Data mobilisation plans may benefit from the widely recognised value already attributed to knowledge mobilisation plans. We may soon see rewards structured around data sharing, especially if data citation takes root and the linkage between data and research articles becomes universally adopted through the use of persistent digital identifiers. The more incentives are associated with data sharing, the more data mobilisation plans will be linked to researcher rewards.
  • Third, one should not lose sight of the role that a DMP plays as an administrative tool to promote research practices supportive of an organisation’s data policy. This connection between data policy and a DMP is fundamental to its function. Whether the data policy is directed at data stewardship, data sharing, reproducible research, or a combination of these, the DMP should elicit responses that are expressive of the policy’s values. The level of abstraction called for in this context is more directed at organising than managing things. As a policy instrument, the goal of DMPs keeps our attention more centred on mobilising than managing resources.

Data: a rose by any other name (part 2)

In an earlier blog entry, I spoke about the importance of having a technical language that allows data curators to talk within their profession about the details of their work. The words they use may be part of society’s everyday vocabulary but carry a meaning specific to data curation. Confusion can arise during conversations between data curators and others outside the profession when a term is used that carries different meanings for each group. For example, I was in a meeting recently with people from a variety of technical backgrounds, including librarians and research administrators. One librarian spoke about sharing resources across libraries. For the librarian, resources meant information tools, such as, library guides, while the administrator assumed that resources referred to money. The administrator was confused about why libraries would be exchanging money.

Communication problems can also arise within a campus’ research community. We encountered this with humanities researchers on our campus earlier in the year when our library hosted a week of workshops and talks on research data management. Speakers at this event consisted of researchers from all areas on the campus, including two prominent researchers from the digital humanities. One of the humanists said in reference to the title of the event, Research Data Management Week, that researchers in the humanities don’t see their research involving data. Rather, they see data as something belonging to the sciences. When the other humanist spoke, she commented on management in the event’s title, saying that in the humanities, management is seen as a topic for discussion in the business school. Of the four words in the event’s title, only research and week were acceptable concepts in the eyes of these humanists.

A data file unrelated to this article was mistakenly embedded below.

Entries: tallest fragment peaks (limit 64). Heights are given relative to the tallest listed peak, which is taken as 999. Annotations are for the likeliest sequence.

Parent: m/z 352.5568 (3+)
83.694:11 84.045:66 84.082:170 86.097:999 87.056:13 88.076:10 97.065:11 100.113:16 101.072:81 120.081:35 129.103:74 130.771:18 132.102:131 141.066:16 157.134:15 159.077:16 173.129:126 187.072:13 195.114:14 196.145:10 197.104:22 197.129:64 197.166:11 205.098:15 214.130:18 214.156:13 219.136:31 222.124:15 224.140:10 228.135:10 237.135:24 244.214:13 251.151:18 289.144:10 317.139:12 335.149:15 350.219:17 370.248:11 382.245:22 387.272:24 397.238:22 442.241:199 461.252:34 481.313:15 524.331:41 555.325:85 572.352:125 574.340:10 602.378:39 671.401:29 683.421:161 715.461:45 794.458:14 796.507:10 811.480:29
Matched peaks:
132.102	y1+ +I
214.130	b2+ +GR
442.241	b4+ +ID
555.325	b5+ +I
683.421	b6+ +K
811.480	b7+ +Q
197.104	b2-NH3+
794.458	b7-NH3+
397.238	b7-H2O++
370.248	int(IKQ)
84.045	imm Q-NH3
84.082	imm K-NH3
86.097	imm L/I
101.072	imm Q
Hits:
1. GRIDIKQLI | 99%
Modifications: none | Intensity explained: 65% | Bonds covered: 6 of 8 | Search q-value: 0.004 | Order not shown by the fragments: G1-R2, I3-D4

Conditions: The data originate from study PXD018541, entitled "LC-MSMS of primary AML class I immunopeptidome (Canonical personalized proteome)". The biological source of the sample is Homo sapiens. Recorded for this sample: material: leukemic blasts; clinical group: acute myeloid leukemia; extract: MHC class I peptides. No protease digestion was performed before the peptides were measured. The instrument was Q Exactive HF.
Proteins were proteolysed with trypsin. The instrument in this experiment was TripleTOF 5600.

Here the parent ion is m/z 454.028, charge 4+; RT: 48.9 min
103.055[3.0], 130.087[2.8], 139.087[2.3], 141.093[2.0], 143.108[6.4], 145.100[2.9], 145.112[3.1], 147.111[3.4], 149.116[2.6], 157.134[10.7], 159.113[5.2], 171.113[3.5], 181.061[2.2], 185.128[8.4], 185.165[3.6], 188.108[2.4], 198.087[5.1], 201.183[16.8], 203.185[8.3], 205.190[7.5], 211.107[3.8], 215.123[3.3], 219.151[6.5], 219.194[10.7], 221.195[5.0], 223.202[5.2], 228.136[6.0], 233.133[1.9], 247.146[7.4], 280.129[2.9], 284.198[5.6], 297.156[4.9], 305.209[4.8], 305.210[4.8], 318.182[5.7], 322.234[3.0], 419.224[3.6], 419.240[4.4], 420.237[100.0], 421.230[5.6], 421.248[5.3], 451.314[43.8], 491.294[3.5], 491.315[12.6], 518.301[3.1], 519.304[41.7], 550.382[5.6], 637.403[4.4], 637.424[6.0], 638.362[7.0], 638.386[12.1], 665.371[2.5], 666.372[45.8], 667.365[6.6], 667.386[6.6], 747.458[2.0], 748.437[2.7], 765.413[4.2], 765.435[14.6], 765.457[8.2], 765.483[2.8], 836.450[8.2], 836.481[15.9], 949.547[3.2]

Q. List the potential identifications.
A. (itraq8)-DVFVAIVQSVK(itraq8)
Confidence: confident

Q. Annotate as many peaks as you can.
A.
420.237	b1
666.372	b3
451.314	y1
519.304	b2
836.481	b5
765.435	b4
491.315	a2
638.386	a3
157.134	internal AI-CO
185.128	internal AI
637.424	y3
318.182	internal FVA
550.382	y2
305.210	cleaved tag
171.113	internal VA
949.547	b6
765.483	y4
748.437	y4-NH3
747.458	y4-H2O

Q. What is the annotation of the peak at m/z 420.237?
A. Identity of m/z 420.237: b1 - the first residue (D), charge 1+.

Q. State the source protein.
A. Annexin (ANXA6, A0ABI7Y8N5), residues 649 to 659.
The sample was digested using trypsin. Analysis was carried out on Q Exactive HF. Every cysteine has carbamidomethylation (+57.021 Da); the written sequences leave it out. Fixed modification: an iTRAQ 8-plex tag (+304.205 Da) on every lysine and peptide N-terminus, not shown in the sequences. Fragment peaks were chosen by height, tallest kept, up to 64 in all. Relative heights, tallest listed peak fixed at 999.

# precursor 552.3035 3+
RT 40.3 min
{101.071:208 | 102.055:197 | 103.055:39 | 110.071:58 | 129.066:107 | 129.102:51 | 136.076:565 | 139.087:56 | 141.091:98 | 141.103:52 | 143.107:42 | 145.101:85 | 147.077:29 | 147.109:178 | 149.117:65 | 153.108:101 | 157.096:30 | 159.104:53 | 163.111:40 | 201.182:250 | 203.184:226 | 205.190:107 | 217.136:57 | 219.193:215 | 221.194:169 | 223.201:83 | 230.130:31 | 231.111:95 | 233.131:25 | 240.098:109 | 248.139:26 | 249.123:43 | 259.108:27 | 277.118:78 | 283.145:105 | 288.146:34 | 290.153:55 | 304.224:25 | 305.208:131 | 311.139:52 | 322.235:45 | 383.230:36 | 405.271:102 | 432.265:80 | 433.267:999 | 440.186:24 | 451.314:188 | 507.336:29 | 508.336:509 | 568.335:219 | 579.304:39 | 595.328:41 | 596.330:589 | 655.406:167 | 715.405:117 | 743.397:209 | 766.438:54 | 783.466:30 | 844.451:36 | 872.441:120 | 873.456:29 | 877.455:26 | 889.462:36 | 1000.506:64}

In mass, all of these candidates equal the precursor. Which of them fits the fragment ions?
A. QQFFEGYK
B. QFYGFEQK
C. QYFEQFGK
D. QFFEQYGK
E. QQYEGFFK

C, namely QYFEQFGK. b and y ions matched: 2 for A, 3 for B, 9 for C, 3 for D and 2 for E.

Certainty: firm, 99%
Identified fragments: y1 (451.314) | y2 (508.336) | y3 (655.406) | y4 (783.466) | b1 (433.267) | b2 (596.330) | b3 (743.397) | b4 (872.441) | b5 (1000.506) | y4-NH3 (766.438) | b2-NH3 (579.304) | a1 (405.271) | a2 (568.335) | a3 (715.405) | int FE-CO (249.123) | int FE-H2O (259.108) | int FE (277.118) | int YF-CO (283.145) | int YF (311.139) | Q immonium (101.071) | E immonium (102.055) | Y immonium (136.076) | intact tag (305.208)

Subsequent to this event, a few of us in research data management services met with a humanities researcher who has a unique collection of digital video recordings of live musical performances from a Middle East country. His immediate concern was about the survival of the digital content. In addition to his copy of these recordings, only one other person on the globe has a set. As we worked through the options for making secure copies of his research content, I realized that we were talking primarily about organising his research materials, which happen to be in digital format.

Those of us providing research data management services learned an important lesson from these encounters. When talking with researchers from the humanities, we need to talk about organising their digital research materials rather than managing their data. A meeting with the liaison librarians in the humanities library later confirmed this approach. As data curators, we will continue to talk about managing data with most of the researchers on our campus, but with humanists, we have a new way of talking with them that lowers communication barriers when discussing their digital research content.

Are Libraries Organized to Provide Research Data Management Services?

Where do research data management services fit into today’s organisational charts for academic libraries? I have had this discussion several times in the past couple of months with librarians from different institutions. Each of these conversations has been independent of the other, suggesting that this is becoming a topic of interest as academic libraries move to offer research data management services. To address this question, it is helpful to start with the organisation of data services already being offered in libraries and then to consider how these service areas might work together.